Ryanair shareholders have approved at $15 billion deal to purchase 175 Boeing aircraft in what its chief executive described as the biggest ever capital purchase by an Irish company.

Michael O'Leary said the purchase would have significant rewards for shareholders.

He said bigger aircraft and lower costs per seats will result in increased shareholder returns.

He said the purchase is needed to continue to grow what's already one of the world's largest international airlines. He said Ryanair is looking at another 200 routes in Europe.

He said the deal will allow Ryanair to create another 3,500 jobs with these aricraft over the next five years.

See how Ryanair shares are performing in Dublin trade.

Mr O'Leary said that generally shareholders are happy with the Ryanair strategy and equally perplexed at the "bizarre" ruling coming out of the UK Competition Commission in relation to its shareholding in Aer Lingus.

"These are two airlines that aren't even UK airlines, but you should never underestimate the incompetence of bureaucrats," he said, speaking to reporters at the company's EGM to approve the deal.

He added: "Bear in mind your friends in Aer Lingus don't have an order for any aircraft."

Mr O'Leary said Aer Lingus shareholders are very upset when they read today that it spent €40m trying to defend Ryanair's first offer which saw its share price hit €3.20 share offer, while the Aer Lingus shares sit today at €1.50-€1.60.

"Yet again Aer Lingus demonstrates its unmatched ability to destroy share value," he said.

Michael O'Leary described Aer Lingus as a goldfish and a "pension deficit with wings on it".

He said if the UK competition authorities rule that Ryanair has to reduce its near 30% stake in Aer Lingus it will appeal the ruling. He said: "Equally if they come out with a ruling that Ryanair doesn't have to sell Aer Lingus will appeal, so one way or another we are both heading for the courts, yet again, in a further waste of Aer Lingus shareholder funds."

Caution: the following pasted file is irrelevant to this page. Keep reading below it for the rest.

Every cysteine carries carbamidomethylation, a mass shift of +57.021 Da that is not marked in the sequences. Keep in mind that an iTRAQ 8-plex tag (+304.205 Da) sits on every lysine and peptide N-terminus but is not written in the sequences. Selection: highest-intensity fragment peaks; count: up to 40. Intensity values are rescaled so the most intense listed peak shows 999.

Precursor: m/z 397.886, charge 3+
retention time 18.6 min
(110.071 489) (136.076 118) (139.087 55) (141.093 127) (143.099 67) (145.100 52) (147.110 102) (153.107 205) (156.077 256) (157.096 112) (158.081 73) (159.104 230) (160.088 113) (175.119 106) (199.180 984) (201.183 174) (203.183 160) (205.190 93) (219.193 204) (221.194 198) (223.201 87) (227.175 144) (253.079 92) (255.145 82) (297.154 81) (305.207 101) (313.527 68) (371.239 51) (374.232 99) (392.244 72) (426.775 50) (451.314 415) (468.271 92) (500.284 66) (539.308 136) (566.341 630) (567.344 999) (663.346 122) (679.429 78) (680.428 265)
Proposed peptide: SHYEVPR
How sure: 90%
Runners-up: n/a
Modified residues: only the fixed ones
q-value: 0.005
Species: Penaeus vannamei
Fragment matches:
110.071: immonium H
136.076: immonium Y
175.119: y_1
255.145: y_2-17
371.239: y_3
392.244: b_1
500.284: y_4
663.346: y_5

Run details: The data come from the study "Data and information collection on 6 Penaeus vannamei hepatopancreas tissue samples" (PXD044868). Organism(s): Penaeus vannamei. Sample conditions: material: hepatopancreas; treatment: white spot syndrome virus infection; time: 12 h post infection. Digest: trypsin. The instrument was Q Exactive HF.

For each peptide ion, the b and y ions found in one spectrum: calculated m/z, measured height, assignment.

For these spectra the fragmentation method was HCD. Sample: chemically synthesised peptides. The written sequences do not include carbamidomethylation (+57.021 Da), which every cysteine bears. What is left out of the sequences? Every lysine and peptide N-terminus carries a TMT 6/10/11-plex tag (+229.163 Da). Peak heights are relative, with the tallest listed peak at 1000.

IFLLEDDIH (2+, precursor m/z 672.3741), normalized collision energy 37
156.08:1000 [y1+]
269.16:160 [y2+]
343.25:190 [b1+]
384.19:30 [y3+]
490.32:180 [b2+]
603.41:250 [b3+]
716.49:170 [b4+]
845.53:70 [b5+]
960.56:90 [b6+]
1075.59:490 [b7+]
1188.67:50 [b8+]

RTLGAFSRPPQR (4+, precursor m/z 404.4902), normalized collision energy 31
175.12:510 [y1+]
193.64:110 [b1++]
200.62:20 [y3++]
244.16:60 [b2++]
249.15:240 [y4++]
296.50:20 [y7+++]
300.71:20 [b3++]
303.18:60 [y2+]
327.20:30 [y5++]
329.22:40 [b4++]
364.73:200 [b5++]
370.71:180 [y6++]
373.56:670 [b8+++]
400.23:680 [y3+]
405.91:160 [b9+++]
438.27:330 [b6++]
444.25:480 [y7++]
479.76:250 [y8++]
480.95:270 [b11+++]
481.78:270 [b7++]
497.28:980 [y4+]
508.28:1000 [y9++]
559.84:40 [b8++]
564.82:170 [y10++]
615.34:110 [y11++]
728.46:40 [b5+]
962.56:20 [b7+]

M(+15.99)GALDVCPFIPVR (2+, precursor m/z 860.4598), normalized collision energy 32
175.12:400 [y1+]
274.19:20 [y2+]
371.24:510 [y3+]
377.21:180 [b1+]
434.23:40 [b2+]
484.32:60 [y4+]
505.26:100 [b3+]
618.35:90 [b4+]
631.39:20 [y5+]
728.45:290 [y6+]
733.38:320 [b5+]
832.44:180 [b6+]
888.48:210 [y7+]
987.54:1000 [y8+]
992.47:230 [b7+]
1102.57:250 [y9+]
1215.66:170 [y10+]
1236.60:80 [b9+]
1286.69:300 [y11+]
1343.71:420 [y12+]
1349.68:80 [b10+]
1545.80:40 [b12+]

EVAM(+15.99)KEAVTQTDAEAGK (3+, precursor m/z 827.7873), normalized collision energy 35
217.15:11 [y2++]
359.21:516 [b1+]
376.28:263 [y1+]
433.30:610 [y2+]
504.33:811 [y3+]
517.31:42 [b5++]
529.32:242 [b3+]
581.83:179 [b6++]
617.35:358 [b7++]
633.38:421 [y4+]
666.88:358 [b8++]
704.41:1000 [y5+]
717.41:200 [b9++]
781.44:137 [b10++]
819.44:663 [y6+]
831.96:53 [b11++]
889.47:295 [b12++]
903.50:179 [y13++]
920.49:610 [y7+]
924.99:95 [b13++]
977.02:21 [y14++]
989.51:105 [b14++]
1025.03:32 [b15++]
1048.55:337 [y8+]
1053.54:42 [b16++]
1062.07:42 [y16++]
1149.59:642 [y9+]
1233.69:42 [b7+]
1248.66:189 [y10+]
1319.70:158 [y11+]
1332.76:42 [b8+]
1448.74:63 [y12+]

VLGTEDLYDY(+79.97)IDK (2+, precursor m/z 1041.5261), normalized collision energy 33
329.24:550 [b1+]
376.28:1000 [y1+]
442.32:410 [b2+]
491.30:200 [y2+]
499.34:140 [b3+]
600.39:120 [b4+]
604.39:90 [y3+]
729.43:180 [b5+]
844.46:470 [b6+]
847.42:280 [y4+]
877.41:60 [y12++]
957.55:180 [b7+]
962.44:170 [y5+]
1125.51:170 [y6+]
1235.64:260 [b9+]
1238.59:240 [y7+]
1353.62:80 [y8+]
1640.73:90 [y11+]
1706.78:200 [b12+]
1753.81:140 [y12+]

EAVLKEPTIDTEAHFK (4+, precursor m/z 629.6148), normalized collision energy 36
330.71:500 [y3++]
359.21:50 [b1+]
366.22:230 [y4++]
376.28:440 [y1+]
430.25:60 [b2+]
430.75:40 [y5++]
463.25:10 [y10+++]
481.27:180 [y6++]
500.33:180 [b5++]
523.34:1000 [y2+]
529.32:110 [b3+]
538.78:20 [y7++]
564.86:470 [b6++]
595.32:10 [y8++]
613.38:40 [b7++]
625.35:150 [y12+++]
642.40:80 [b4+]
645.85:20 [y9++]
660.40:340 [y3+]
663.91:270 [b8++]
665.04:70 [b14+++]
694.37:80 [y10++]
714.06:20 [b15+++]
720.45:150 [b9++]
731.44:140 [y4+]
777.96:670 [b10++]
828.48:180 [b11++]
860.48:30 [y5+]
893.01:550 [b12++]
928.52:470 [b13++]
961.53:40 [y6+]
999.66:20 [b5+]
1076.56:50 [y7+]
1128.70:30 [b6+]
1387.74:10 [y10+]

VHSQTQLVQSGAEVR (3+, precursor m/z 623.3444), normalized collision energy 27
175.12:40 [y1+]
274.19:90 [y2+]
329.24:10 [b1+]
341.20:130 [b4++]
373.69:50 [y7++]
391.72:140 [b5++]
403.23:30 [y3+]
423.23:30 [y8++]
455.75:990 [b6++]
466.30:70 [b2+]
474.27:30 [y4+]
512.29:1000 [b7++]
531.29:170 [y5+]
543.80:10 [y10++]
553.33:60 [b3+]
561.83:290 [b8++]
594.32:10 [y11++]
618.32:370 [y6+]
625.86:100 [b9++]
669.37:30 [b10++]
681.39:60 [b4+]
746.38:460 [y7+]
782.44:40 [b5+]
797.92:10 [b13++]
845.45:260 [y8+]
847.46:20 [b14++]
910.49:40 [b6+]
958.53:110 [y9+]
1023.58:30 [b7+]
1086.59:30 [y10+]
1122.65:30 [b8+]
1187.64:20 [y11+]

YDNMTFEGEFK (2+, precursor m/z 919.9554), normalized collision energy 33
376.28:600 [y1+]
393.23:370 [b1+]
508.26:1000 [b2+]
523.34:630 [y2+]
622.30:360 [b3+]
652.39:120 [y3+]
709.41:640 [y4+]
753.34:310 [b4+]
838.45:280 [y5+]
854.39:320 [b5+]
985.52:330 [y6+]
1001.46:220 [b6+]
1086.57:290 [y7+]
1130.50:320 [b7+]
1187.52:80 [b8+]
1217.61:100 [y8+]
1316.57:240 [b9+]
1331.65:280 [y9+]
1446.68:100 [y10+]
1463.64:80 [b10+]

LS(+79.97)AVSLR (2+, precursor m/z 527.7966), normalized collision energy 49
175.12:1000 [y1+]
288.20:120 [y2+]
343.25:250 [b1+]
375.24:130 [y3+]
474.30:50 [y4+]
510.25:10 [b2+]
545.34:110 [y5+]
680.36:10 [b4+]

Aer Lingus' share price performance is "lamentable" he said. "You're talking about goldfish here. Aer Lingus is a tiny peripheral airline."

Current trading is "fine", despite a "blip" last week caused by the "crazy strike" by French air traffic controllers which cost a "couple of million quid". He said it again highlights the abject failure of the European authorities on behalf of air passengers. He said: "You have the Parliament and the Commission sitting there waffling on about passenger rights and doing things for passengers, when the one useful thing they could do is remove the right to strike from about 10,000 air traffic controllers."

Figures released yesterday by the International Air Transport Association IATA showed Ryanair carried almost 80 million international passengers last year, nearly 30 million more than any other airline. Lufthansa carried 50.8 million international passengers, making it the second busiest airline, while easyJet flew 44.6 million passengers overseas, and British Airways 31.3 million. The busiest carrier in terms of both domestic and international journeys was the US airline Delta. It flew a total of 116.7 million passengers in 2012.

He said the airline would not be involved in cross-Atlantic travel until the backlog of long-haul aircraft is resolved and there's an availability of long-haul craft, and that won't be for another three or four or five years.

Mr O'Leary added: "We have a senior team in Ryanair working with a senior team in Boing about further purchases, and they are meeting at the Paris air-show tomorrow."